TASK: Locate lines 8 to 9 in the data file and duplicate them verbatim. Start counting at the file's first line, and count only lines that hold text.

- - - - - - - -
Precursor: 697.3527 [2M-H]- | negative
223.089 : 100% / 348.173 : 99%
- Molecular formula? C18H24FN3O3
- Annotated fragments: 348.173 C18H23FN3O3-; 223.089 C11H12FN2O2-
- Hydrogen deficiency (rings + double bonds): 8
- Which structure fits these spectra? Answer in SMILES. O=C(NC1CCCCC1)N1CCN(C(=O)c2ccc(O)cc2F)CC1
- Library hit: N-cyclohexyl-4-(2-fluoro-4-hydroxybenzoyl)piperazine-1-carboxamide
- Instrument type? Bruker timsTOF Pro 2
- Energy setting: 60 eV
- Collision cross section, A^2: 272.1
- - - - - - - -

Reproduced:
- Instrument type? Bruker timsTOF Pro 2
- Energy setting: 60 eV